Richard H. Peterson, Book Review Editor
Scripps Institution of Oceanography. Probing the Oceans, 1936-1976. By Elizabeth Noble Shor. San Diego: Tofua Press, 1978. Illustrations. Index. 502 pages. $8.95 paper. $17.95 hardback.
Reviewed by Robert E. Filner, Associate Professor of History, San Diego State University.
This year marks the 75th anniversary of the Scripps Institution of Oceanography, the oldest and largest such research center in the United States. It is an appropriate time for San Diegans to reflect upon the accomplishments and enrich our appreciation of this unique resource in our midst. Elizabeth Noble Shor’s new book allows us to do just that: We will not again be able to walk by Scripps pier without recalling decades of measurements taken and samples collected. At a Sunday outing at the aquarium, we will retell Shor’s stories of Harvey, the 100-pound grouper, and the runaway octopus. A drive past the campus will bring to mind Shor’s portraits of the dedicated men and women, the impressive sea voyages, the fun (and frustration) of oceanography.
Scripps is not an easy institution to describe-a certain penchant for anarchy (or, if you prefer, flexibility) making a neat organization chart impossible, a certain topsy-like growth characterizing its development. To Shor, Scripps is best described as “a state of mind.” And she tries to impose order on this wonderful diversity by focusing first on the various research units of Scripps (including the Marine Life Research Program, the Visibility Laboratory, the Institute of Geophysics and Planetary Physics, and the Physiological Research Laboratory) and then on the research disciplines covered by Scripps (marine biology, physical-oceanography, marine geology, and marine chemistry).
Shor introduces us to the major researchers and their projects and takes us on the important expeditions of the Scripps fleet. We see primitive measurments taken with “equipment” jerry-built with string and sealing wax develop into powerful theoretical constructions backed by electronic computers. We watch sea-sick researchers bedeviled by the “Neptune effect” (the inevitable distortion of communications between oceanographers). Scripps scientists chase grunion, mine the ocean Hoor, map ocean currents, measure the force of waves-and many of these activities are further illustrated with marvelous photographs. As a relatively new San Diegan, I was especially interested in following the career of Roger Revelle from Scripps graduate student to Director to his legendary achievement of using Scripps as a magnet to attract a new University of California campus. And, frankly, Shor contributed to my etymological knowledge with her description of the Scripps role in developing self-contained under-water breathing apparatus (SCUBA).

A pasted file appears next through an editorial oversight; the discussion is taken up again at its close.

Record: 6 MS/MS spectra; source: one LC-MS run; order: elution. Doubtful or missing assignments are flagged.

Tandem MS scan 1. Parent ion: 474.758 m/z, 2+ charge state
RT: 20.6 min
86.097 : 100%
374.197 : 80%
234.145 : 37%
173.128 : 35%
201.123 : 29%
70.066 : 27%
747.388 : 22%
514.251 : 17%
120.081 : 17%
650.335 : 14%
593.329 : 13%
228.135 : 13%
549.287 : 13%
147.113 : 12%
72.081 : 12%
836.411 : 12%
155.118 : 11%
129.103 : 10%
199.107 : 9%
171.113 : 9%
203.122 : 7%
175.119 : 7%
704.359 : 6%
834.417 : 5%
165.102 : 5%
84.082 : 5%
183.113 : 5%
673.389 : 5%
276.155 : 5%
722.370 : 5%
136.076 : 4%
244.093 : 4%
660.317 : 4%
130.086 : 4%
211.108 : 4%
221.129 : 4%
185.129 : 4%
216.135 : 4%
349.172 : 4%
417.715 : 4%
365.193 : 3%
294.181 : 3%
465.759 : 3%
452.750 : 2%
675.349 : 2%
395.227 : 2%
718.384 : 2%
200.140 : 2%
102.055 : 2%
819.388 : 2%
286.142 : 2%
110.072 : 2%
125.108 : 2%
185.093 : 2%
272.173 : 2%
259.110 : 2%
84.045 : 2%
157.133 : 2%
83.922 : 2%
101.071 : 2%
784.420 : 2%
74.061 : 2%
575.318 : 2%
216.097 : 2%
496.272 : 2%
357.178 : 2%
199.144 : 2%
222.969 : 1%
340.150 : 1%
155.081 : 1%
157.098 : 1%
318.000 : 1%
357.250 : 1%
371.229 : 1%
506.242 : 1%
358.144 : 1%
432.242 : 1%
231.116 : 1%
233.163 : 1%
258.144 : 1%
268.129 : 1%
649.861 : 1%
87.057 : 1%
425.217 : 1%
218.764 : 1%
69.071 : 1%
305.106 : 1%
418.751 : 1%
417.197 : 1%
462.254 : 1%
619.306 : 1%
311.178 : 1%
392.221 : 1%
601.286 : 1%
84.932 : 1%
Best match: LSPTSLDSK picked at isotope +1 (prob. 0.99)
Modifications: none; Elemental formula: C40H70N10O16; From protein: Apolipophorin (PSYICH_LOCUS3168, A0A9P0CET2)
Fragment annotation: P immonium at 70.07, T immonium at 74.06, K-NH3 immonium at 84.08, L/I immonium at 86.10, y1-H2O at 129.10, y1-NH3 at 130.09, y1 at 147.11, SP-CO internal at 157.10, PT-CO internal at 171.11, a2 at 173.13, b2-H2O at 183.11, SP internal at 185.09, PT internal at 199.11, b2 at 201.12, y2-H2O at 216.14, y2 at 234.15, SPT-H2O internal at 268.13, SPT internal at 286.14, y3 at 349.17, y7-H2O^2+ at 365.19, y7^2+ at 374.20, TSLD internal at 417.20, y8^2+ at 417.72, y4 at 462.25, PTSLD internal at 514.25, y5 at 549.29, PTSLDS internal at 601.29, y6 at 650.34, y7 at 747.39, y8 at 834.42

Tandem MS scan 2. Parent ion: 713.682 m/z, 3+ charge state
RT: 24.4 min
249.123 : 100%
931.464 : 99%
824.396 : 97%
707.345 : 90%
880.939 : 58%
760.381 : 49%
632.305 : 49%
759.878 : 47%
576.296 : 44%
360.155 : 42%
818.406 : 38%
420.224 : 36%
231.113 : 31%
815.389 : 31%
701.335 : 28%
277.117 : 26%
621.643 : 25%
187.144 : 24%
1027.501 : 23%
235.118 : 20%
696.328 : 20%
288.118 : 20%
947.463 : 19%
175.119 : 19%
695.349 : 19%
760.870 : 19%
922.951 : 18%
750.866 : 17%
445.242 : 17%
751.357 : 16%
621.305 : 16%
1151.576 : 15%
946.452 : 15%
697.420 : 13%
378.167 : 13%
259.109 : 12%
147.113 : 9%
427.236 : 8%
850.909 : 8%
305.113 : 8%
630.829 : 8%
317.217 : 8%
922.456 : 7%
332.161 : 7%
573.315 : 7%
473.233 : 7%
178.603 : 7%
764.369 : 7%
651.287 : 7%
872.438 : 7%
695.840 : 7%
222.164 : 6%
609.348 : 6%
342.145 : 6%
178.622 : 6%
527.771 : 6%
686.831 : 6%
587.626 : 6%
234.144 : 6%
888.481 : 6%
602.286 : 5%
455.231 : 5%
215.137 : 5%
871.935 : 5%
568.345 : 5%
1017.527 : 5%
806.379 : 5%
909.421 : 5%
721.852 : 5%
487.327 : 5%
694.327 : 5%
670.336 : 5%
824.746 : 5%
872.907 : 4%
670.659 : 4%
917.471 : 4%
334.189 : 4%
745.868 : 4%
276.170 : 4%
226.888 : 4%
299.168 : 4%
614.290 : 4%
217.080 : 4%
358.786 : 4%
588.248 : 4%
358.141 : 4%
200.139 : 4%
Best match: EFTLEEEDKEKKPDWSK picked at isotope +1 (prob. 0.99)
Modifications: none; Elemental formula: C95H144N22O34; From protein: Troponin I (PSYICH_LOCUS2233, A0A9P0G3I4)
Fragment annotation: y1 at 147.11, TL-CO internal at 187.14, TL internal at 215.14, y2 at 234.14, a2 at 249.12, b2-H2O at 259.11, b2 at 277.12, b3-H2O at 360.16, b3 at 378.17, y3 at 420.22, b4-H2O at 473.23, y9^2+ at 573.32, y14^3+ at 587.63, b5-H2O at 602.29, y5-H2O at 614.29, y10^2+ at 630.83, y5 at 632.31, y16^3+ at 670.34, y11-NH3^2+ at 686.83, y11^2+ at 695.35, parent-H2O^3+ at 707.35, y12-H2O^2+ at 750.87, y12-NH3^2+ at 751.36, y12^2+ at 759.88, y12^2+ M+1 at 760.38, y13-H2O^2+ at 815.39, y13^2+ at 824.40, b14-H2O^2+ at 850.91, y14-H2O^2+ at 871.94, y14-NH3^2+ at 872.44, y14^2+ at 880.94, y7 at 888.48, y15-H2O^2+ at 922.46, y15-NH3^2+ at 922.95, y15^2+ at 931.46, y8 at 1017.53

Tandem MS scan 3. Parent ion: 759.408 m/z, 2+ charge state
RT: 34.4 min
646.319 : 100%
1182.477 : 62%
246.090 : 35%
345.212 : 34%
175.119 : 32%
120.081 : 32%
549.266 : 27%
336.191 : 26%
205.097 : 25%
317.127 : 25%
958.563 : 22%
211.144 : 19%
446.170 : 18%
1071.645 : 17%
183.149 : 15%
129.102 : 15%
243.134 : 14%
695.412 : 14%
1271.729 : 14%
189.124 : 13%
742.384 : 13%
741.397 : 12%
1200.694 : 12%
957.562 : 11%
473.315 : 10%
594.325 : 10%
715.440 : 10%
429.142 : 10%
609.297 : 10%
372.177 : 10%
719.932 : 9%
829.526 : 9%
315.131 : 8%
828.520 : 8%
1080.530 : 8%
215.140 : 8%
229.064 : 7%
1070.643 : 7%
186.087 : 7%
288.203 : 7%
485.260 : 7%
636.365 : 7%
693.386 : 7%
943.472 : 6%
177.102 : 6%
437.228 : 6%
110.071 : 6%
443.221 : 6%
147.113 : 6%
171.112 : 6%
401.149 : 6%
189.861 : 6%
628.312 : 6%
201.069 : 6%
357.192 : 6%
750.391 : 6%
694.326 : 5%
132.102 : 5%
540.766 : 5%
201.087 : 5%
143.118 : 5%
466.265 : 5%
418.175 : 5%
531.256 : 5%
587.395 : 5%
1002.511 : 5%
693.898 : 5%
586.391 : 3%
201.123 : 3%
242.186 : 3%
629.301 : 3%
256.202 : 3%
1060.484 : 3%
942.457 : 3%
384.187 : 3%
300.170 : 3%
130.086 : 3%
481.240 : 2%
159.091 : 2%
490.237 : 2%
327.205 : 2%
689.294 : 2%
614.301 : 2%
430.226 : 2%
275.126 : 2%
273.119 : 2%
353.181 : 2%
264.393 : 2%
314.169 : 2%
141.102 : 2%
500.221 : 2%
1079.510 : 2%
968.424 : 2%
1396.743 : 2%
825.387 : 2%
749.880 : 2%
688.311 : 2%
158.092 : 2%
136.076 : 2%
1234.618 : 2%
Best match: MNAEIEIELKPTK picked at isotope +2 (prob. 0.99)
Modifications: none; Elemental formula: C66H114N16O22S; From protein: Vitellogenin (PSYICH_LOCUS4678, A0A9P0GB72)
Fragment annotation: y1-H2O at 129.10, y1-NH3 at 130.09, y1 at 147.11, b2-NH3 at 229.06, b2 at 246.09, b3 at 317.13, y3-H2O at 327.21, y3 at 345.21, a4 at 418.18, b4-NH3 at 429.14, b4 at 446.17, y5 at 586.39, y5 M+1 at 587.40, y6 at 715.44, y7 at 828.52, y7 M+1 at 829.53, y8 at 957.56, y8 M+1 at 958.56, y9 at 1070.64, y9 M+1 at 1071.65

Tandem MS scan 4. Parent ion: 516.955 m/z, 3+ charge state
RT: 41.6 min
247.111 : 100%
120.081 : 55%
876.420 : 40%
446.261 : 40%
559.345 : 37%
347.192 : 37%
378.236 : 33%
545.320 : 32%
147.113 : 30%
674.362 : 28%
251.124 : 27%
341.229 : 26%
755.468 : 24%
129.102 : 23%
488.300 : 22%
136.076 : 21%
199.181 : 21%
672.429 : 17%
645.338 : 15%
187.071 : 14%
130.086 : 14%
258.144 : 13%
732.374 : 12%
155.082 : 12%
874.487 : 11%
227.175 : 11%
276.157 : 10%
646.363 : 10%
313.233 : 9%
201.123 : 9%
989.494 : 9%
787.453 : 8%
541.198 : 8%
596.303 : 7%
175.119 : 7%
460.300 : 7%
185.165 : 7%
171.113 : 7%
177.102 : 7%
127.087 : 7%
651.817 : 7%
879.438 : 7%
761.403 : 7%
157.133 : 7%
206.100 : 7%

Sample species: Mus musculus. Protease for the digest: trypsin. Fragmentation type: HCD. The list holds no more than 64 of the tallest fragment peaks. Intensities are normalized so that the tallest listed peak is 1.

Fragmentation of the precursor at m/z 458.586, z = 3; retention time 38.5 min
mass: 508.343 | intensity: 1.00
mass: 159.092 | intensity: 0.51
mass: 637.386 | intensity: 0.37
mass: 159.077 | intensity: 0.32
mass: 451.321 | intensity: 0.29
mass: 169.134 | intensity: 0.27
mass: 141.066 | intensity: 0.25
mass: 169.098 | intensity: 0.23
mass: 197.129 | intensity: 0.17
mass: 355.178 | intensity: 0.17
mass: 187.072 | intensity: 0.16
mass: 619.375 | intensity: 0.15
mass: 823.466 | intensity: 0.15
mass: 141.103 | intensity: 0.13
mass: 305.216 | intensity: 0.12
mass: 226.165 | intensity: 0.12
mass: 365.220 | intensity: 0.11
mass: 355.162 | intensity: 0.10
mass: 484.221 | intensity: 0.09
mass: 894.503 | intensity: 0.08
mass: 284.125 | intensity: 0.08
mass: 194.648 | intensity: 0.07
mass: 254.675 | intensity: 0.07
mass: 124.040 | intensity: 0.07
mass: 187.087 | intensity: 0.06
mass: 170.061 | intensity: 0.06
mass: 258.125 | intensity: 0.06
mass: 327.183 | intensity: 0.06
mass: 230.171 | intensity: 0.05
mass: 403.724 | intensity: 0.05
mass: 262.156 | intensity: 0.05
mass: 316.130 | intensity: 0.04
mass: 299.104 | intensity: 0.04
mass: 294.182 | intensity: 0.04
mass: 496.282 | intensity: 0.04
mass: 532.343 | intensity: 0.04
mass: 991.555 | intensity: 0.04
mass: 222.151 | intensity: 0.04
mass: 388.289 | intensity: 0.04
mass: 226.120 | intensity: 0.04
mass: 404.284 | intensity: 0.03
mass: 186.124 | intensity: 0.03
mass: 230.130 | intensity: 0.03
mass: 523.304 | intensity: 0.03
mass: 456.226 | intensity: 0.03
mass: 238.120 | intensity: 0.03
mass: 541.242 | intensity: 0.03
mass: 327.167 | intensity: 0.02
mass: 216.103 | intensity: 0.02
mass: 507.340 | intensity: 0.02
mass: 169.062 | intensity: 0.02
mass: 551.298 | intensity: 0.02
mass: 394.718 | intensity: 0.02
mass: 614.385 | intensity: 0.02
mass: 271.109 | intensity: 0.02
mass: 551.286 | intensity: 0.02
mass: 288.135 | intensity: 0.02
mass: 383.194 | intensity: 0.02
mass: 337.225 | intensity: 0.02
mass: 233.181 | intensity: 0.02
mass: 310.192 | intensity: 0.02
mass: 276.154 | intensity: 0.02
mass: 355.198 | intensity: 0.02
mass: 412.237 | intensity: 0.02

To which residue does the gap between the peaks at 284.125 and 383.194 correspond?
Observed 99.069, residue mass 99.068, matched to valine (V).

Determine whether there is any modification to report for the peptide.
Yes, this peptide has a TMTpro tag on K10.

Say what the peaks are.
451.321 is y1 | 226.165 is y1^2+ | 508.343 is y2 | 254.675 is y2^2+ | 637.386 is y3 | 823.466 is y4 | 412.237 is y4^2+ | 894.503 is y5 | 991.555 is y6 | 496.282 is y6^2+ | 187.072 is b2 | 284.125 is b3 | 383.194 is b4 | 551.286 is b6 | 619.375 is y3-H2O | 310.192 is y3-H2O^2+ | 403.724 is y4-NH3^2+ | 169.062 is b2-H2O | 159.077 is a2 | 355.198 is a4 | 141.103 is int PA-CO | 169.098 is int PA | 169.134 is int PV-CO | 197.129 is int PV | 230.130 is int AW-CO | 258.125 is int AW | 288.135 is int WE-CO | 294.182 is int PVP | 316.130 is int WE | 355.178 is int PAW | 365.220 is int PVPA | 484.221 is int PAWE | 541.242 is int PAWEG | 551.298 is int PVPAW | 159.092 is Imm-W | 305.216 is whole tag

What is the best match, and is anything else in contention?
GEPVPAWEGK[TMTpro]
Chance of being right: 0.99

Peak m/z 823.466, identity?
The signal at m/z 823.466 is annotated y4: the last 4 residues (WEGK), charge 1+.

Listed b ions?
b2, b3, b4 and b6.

The book is more successful as a contribution to San Diego history than to the history of science. The Scripps role in relation to other oceanographic institutions is barely mentioned. Too often, she neglects important theoretical results in favor of more readable anecdotes about data collection. Analyses of important topics in twentieth-century science (the relationship between science and government, the social responsibility of the scientist in the context of military-sponsored research) are never attempted. For Shor, the scientist is almost saintly in his selfless dedication to truth-while contemporary historians and sociologists of science want to know more about the less-than-rational motivations and the less-than-saintly power struggles, rivalries, and competition behind scientific advance.
Still, Shor brings home with compelling force the sheer courage of hundreds of individuals in challenging the vastness and awesomeness of the world’s oceans. “Scripps Institution is always on the move,” writes Shor, “shifting, rearranging, progressing.” Her book provides all San Diegans with the basis for understanding its future course.